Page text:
Monday, August 07, 2023

The Old Ursuline Convent in the French Quarter of New Orleans

The stained glass window above the entrance
During my trip last month to Louisiana, I had the pleasure of spending a good part of a day walking around the French Quarter of New Orleans in the company of David Liberto, a long-time Thomist professor at Notre Dame Seminary, and a man who knows the city like the back of his hand.
One of our stops was the Old Ursuline Convent, the oldest building in the Mississippi Valley. (In what follows, I will be freely drawing upon descriptions offered here, at the official website. All photos are my own except where noted.) As an American, accustomed to a national history that sometimes seems thimble-deep compared to Europe’s, it does one good to visit a building from the mid-eighteenth century, built by Frenchmen on what would later be our country’s soil. The connection to the old world is palpable.

“Constructed by French Colonial Engineers under the auspices of the crown, the convent was designed in 1745 and completed in 1752-1753. Over the centuries, this building has been a convent for the Ursuline nuns, a school, an archbishop’s residence, the archdiocesan central office, a meeting place for the Louisiana Legislature. Later, it served as a residence for priests serving mainly the Italian community and then housed the Archdiocesan Archives. Today, together with the St. Louis Cathedral and St. Mary’s Church, it forms the Catholic Cultural Heritage Center of the Archdiocese of New Orleans.”

Here are two overhead photos from the museum’s website.
According to the National Parks Service, “This is the finest surviving example of French Colonial public architecture in the country, Louis XV in style, formal and symmetrical, with restrained ornament. It was constructed between 1748 and 1752 for nuns whose mission was to nurse the poor and teach young girls.” (October 9, 1960, designation of the convent as a National Historic Landmark)
The above staircase was part of the original 1734 convent that was built elsewhere. When the new convent (this building we are looking at) was erected, the stairway was reinstalled there. It is the only original, open, winding staircase remaining in an American colonial building, and the hand-forged railing is the only original ironwork left from French Colonial Louisiana.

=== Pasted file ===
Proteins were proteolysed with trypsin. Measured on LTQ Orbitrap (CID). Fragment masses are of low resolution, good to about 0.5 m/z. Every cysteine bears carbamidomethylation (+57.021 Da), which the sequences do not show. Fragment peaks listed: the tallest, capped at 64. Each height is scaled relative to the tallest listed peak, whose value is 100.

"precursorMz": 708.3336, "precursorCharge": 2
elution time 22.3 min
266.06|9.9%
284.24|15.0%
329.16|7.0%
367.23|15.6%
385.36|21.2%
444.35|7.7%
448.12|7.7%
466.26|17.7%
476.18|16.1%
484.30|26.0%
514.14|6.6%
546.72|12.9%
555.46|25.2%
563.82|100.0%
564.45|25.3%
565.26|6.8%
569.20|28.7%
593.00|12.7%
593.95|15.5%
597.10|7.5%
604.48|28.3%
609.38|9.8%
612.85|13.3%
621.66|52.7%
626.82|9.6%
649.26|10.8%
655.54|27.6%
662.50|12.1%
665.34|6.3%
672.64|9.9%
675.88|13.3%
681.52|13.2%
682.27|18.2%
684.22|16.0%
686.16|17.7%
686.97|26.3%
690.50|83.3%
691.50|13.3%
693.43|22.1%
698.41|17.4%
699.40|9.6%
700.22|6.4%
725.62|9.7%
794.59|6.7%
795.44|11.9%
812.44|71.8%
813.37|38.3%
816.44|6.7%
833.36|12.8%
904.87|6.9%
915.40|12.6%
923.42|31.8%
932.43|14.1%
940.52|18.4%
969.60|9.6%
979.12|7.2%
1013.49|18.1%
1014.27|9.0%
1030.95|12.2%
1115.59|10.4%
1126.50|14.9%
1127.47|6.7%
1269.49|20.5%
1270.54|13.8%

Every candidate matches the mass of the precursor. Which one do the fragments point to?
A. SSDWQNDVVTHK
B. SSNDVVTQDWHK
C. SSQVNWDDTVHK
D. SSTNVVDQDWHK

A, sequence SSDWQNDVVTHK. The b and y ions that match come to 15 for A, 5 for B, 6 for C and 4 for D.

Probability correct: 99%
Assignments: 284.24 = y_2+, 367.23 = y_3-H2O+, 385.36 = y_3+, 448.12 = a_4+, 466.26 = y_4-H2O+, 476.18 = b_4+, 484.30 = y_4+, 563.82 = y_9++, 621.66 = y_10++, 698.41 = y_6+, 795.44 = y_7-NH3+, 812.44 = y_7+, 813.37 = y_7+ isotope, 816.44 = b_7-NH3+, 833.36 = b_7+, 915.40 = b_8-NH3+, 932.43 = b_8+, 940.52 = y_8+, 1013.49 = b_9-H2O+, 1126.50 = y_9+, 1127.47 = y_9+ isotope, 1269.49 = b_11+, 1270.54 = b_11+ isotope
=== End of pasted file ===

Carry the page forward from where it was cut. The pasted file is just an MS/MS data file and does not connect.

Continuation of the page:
Across from the bottom of the stairs is a very fine painting of St. Joan of Arc, the painter of which I failed to note:
When the building was repurposed as a bishop’s residence, a large chapel was added to it:

Note the French inscription to Our Lady of Victories
The stained glass windows also use French for inscriptions:
In the chapel is held a 1515 edition of the Nuremberg Bible:
New Orleans was home to the 8th National Eucharistic Congress, held from October 17-20, 1938. The altar in this chapel is adorned with the logo:

Thanks to the assiduous efforts of British Pathé, we can enjoy a 30-second clip about this Congress:

The convent museum contained a lot of intriguing items. This statue of Our Lady of Victories came to New Orleans on ship in 1727 with the original group of Ursuline nuns, making it one of the oldest Marian statues in the southern States:
An 18th-century chasuble sewn by the Ursuline nuns.

Silver candlesticks used by the nuns.
As is typical of so many museums, sadly there was a room full of reliquaries in glass cases, which probably have not been properly venerated for a very long time. I hope I’m mistaken and a diocesan priest is assigned to come and get them for special feastdays!

A piece of St Therese of Lisieux’s funeral garment
There was also an exhibit about the construction of the Cathedral of St. Louis nearby (which I will talk about in a post at NLM on August 21st, closer to the feast of that cathedral’s patronal saint.)
Ciborium and communion plate
“Geometric plans”
Correspondence (in French, of course) on letterhead, dated 1880

Pope Pius IX’s brief elevating New Orleans to the status of an archdiocese

Some issues of the cathedral’s monthly newsletter
The most radical Enlightenment figure among the Founding Fathers of the USA, the deist, anti-Platonist, proto-historical-critical social contract theorist Thomas Jefferson, wrote a very beautiful letter to the Ursuline nuns that raised my estimation of him a notch or two.

All in all, a most enjoyable visit. If you are ever in New Orleans, don’t miss it.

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